New research investigates the deadly 2011 Alabama tornado outbreak and suggests ways to stay safe in future storms.
The impact of the Prevention and Public Health Fund, suggests a Trust for America’s Health report, may be determined by the future health of this generation’s children.
Today marks the close of Mental Health Month. This May, APHA and its American Journal of Public Health collaborated with the Carter Center on a very specific aspect of mental health: stigma.
A bump or blow to the head, especially for developing brains, can lead to injury and affect the normal function of the brain, putting youth, particularly those that play sports, at risk for traumatic brain injury. A new study from AJPH reviews and analyzes existing state laws working to prevent these very injuries.
New research reveals a connection between bullied youth thought to be gay and depressed mood. This study of thousands of Washington youth highlights the prevalence of bullying and stresses the importance of bullying prevention.
Teenagers want to be healthy, but millions of them — roughly one-third of U.S. teens — miss their annual health checkups.
Every year, the County Health Rankings grades the health of Americans living in nearly every U.S. county. The fourth-annual report shows the good — and the bad.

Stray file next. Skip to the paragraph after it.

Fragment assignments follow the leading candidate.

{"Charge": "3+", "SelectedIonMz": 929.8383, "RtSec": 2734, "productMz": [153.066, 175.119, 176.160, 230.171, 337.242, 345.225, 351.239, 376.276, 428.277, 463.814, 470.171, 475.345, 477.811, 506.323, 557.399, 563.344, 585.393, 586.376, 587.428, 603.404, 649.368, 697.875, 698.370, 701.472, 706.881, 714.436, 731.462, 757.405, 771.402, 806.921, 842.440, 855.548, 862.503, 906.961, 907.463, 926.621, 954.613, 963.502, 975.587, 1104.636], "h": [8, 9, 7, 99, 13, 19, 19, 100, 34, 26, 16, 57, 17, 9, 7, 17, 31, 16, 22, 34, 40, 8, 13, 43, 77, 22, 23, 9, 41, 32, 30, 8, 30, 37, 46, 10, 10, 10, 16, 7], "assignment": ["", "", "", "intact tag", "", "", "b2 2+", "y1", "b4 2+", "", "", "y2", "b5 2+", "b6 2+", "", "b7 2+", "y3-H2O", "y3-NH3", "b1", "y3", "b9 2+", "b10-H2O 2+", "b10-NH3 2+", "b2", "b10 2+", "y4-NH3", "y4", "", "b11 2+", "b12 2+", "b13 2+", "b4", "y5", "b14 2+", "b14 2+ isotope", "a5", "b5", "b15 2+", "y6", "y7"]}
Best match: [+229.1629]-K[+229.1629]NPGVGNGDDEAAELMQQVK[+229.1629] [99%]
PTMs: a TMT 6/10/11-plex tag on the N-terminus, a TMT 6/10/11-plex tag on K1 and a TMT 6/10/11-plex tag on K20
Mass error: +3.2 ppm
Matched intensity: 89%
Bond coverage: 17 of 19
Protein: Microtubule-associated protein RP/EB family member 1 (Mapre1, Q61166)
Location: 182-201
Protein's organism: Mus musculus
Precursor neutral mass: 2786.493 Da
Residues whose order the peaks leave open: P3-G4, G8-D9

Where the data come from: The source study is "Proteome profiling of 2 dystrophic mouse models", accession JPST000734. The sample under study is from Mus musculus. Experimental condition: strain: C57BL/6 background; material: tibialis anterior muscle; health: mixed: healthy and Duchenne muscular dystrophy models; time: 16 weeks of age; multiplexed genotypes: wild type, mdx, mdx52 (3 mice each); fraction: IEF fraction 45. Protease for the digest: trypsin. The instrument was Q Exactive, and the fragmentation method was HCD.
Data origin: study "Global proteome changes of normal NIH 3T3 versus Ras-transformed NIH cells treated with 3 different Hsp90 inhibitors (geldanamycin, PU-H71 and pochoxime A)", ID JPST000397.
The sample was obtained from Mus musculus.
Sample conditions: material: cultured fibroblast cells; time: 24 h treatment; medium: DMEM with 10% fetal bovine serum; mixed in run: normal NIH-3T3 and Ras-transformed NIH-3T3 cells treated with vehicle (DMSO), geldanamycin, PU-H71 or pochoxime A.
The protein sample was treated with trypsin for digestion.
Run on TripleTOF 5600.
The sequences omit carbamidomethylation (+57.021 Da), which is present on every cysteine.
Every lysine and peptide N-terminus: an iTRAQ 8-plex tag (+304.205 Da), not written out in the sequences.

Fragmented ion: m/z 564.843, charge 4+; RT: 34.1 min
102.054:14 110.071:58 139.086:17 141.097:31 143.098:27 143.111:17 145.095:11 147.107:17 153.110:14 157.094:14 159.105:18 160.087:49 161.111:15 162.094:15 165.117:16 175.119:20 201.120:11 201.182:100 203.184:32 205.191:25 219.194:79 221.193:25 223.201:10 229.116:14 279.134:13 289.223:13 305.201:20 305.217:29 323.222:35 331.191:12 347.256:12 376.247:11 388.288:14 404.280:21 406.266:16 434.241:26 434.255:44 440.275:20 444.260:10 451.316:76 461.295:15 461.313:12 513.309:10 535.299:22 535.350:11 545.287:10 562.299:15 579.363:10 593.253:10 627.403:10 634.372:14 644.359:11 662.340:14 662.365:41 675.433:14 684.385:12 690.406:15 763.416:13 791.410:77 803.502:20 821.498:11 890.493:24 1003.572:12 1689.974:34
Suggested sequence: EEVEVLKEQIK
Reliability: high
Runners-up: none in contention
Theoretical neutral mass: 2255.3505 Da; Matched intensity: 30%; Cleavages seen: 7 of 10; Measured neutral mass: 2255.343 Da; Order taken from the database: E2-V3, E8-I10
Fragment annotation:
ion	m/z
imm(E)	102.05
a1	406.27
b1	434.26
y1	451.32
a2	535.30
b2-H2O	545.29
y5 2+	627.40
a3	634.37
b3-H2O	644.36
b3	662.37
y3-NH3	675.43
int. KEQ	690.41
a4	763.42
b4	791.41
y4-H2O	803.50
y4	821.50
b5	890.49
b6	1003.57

The skin cancer risks associated with tanning are well known, and many people are aware that lung cancer can result from smoking. New research from the American Journal of Public Health, however, highlights the cancer risks associated with alcohol use.
The Robert Wood Johnson Foundation calls it “the revolving door syndrome.” In the U.S., one in five Medicare patients discharged from a hospital is readmitted in 30 days, largely because four out of every five patients have no direct communication with their doctors after leaving the hospital.
Data released Wednesday by the American Cancer Society Cancer Action Network, or ACS CAN, indicates that most registered voters want their states to accept federal Medicaid funding, despite the danger of future state spending increases.
The United States is among the wealthiest nations in the world, but it is far from the healthiest.
While the effects of alcohol abuse are well known, “binge drinking is an important and under-recognized women’s health issue,” according to Tom Frieden, director of the U.S. Centers for Disease Control and Prevention.